I’m always interested in how people cope with events that are either tense or traumatic: Abdulrazak Gurnah

Writer Abdulrazak Gurnah, who won the 2021 Nobel Prize in Literature, will be accompanied by British publisher Alexandra Pringle for a session on a life in writing at the Jaipur Literature Festival

January 18, 2023 09:03 pm | Updated January 20, 2023 01:13 pm IST

 Abdulrazak Gurnah 

 Abdulrazak Gurnah 

In October 2021, when writer Abdulrazak Gurnah won the Nobel Prize for his work, which the Swedish Academy described as “uncompromising and compassionate penetration of the effects of colonialism”, he was in the middle of “writing something”. “Since this award, most of the time, I have either been talking to journalists or meeting people, so there hasn’t been much writing. The award has a global impact and everyone wants to speak to you, publishers like you to promote new editions that are coming out in new languages. After all this, I will go back to doing what I have been doing for the last 40 years,” he says.

About a week ago, at the Dhaka Lit Festival, Gurnah engaged in a conversation about his childhood, education and writings with Alexandra Pringle, who has edited many of his books. Alexandra will accompany him for a session on a life in writing, titled ‘The Essential Abdulrazak Gurnah’, on Friday, at the upcoming Jaipur Literature Festival. He will be joined by Namita Gokhale, William Dalrymple and Sanjoy Roy for the keynote address on Thursday. “I’ve heard a lot about the Jaipur Literature Festival, the Pink City; so, I’m curious to see,” he shares.

Gurnah fled Zanzibar as a teenager following the revolution of 1964. He moved to the United Kingdom as a refugee and now lives in Canterbury as a British citizen. His strikingly formidable works include Memory of Departure, Pilgrims Way, Dottie, Paradise, By the Sea, Desertion, and the most recent, Afterlives, which examines the German colonial force in East Africa and the lives of Tanganyikans — as they work, grieve and love — in the darkening shadow of war. “All these books have explored many dimensions of what I think is one of the phenomena of our times — displaced people who find themselves, not necessarily always comfortably, living at places other than their ancestral homes. And I’m always interested in how people cope with events that are either tense or traumatic, and how it is that they can retrieve something from these conditions, from these moments,” he says.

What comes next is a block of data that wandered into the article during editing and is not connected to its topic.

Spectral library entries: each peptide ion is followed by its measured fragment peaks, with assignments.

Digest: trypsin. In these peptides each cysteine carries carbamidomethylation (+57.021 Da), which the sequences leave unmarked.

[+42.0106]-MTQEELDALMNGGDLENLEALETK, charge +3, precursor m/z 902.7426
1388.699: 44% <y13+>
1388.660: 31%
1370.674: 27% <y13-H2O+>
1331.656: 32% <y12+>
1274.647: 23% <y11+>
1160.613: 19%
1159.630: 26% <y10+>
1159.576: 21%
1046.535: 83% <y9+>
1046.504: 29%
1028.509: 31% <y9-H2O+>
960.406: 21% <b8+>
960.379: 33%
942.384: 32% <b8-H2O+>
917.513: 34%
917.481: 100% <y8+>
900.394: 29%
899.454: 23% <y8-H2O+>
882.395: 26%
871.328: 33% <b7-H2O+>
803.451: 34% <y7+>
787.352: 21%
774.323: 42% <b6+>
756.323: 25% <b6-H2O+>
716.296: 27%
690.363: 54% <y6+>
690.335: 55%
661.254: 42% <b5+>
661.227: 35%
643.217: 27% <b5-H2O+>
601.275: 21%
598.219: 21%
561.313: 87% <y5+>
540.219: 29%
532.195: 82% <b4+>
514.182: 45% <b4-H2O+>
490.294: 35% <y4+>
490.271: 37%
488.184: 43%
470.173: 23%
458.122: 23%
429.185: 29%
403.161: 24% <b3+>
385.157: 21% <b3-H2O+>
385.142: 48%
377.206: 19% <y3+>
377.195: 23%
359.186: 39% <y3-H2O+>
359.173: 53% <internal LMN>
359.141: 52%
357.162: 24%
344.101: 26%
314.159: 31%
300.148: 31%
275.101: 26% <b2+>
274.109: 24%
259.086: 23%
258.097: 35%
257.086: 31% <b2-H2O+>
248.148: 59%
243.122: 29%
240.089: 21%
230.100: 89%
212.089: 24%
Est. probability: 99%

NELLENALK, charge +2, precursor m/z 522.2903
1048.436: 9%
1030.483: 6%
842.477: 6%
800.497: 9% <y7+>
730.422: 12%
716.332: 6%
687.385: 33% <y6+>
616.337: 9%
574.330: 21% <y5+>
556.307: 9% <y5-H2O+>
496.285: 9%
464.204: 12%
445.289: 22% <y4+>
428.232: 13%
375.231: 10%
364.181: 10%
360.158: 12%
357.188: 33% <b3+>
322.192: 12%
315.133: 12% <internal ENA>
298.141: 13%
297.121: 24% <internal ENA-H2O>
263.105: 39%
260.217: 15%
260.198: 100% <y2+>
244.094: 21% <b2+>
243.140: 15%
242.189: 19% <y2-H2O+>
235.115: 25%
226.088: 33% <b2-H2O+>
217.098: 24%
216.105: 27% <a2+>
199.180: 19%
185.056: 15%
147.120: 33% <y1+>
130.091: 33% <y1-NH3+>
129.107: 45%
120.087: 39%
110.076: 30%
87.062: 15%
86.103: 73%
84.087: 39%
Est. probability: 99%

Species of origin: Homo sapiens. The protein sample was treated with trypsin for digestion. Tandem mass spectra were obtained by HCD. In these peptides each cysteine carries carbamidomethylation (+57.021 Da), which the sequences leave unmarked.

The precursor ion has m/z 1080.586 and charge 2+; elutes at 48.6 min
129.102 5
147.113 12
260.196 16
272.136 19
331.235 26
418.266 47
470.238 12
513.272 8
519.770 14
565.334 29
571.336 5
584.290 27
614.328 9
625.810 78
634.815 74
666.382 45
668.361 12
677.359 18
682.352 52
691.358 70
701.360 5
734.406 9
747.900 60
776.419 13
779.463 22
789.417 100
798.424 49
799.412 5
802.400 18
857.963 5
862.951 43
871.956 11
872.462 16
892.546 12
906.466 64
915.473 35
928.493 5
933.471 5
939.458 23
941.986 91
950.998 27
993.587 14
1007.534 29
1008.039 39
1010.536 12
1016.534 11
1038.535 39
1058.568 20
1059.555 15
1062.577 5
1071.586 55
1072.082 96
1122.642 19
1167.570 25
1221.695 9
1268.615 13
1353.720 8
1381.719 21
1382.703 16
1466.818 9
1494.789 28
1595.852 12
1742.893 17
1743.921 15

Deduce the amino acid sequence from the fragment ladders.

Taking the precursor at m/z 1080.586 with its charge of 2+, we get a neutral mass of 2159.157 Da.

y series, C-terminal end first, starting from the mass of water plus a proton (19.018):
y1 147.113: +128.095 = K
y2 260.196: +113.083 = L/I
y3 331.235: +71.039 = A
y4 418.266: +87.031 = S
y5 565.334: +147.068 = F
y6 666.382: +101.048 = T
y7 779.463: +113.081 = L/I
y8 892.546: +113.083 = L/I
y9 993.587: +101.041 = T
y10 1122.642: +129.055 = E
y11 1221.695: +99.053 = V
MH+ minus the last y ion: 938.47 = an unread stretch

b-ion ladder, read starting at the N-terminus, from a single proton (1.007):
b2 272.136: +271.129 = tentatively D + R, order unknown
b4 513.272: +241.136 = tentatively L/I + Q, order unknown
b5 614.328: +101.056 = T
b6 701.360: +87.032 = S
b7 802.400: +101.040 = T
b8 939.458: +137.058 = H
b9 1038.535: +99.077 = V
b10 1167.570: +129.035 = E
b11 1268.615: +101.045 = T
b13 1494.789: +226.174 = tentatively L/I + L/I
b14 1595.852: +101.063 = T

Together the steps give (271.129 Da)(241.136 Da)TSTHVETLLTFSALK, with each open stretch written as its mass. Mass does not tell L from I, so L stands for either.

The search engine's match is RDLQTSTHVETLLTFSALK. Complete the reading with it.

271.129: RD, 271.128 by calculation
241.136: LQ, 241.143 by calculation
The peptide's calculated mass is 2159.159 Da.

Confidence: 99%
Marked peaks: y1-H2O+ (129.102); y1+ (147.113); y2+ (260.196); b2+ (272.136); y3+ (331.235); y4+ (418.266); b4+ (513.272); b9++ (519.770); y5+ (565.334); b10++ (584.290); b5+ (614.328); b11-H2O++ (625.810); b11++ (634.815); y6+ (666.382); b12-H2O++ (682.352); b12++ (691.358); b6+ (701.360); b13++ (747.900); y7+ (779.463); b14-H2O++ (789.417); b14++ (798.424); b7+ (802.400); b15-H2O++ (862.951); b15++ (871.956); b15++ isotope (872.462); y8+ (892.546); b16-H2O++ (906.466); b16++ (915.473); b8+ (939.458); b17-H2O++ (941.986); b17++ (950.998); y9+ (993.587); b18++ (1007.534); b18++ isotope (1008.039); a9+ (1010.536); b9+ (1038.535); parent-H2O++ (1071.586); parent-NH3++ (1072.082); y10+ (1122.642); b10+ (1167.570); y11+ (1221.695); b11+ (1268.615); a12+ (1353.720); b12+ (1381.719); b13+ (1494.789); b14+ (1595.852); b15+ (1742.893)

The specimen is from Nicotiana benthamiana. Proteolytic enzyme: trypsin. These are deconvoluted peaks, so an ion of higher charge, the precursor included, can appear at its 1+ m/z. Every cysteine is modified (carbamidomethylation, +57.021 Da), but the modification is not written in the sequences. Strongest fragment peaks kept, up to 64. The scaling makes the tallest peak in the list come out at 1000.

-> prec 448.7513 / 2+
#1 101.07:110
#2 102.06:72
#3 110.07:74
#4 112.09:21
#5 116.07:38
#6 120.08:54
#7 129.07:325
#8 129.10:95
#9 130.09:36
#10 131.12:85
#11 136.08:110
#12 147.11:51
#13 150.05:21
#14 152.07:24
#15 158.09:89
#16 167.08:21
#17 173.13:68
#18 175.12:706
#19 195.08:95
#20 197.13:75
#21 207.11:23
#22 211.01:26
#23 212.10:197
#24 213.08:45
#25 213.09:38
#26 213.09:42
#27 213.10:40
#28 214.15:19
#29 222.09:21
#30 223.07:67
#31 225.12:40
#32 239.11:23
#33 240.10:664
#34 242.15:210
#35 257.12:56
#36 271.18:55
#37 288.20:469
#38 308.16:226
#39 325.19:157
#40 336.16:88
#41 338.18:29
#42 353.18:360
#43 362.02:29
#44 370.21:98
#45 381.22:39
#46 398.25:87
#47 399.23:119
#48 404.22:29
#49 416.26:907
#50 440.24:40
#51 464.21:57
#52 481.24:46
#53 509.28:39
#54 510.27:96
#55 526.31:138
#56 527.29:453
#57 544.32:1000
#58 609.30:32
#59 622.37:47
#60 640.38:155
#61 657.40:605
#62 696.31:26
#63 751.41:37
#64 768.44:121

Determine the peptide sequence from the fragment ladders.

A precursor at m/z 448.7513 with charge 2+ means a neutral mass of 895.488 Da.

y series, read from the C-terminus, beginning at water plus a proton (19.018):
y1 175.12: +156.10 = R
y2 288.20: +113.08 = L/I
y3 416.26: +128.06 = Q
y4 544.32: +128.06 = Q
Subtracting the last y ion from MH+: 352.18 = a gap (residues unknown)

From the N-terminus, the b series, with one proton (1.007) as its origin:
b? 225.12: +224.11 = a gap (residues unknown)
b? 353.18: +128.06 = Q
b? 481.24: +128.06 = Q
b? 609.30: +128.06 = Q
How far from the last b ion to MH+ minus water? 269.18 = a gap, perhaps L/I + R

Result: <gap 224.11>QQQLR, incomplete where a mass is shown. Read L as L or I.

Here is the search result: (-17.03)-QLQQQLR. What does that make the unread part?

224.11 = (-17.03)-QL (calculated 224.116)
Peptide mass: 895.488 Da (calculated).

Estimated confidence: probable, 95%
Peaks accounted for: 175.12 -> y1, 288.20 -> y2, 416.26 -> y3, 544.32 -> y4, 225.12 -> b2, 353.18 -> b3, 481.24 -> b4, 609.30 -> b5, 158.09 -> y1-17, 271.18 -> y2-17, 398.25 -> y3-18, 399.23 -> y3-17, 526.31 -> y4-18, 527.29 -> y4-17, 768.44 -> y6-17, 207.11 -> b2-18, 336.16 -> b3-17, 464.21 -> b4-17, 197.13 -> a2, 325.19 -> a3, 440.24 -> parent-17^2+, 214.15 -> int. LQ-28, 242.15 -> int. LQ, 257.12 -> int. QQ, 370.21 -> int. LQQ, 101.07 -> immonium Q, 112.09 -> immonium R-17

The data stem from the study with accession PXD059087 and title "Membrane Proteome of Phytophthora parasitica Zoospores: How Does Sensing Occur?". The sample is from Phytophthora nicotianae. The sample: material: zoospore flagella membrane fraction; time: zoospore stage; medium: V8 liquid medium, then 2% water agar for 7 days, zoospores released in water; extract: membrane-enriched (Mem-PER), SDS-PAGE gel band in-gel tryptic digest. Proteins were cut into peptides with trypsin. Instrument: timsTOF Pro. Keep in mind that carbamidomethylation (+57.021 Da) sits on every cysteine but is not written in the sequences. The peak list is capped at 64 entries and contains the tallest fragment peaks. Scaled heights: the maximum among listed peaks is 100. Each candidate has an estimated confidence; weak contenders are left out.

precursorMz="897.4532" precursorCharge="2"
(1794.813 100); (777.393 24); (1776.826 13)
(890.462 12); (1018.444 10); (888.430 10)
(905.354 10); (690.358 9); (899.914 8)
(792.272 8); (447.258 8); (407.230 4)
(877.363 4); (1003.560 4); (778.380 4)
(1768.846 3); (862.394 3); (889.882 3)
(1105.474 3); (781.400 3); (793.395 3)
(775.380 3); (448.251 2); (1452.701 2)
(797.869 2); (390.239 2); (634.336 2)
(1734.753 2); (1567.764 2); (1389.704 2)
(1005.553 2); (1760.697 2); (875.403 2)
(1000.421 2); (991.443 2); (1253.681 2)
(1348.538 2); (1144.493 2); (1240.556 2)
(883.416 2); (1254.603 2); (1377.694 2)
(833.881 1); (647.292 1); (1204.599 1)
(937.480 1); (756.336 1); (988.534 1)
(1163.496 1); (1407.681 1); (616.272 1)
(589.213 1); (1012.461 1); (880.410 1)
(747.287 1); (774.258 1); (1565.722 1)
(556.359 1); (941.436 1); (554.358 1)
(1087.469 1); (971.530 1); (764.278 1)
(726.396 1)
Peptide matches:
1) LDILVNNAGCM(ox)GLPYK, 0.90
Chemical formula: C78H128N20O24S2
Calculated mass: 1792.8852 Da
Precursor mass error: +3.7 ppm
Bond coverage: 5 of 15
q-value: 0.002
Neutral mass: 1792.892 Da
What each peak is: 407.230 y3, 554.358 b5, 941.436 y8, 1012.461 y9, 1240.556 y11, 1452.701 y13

For Gurnah, his experiences are the hinterland of the kind of writing he indulges in. “Past experiences always figure in my writings, as somebody who doesn’t write a genre form,” he says. Gurnah mentions that there is a growing number of interesting writers, particularly from India, Africa and the Caribbean. “Those are the areas I know most about. I think it’s a pretty good time for writers, in terms of finding publishers, audiences, being heard, telling each other and the world about our circumstances,” he adds.

But when it comes to reading, Gurnah says he does not have strict lines. “I don’t read crime novels. I don’t usually read memoirs. I don’t read books that want to take me to a different world, as you were in. But I don’t think otherwise I have too many restrictions. I just find that some books perhaps because the language is not too engaging or is too clichéd, then I give up, but I don’t draw lines as such,” he says. “There are millions of books, of course, produced almost every week. Now I don’t even have to stir very much because so many people send me books. I’m being invited to participate in reading in a way that is interesting and a little bit demanding because (there is) a lot of reading to do.”

To put it simply, for Gurnah, writing is a long process. His last book was published in 2020, one year before he won the Nobel Prize in Literature. But how long does it take to write a book?

Gurnah picks up a story from an idea, which could hang around for months or several years even. In the meantime, he is doing other things. “These ideas are in a queue somewhere. It takes months, sometimes years, to realise an idea. And perhaps by the time I finish, it is already changing to something else,” he signs off.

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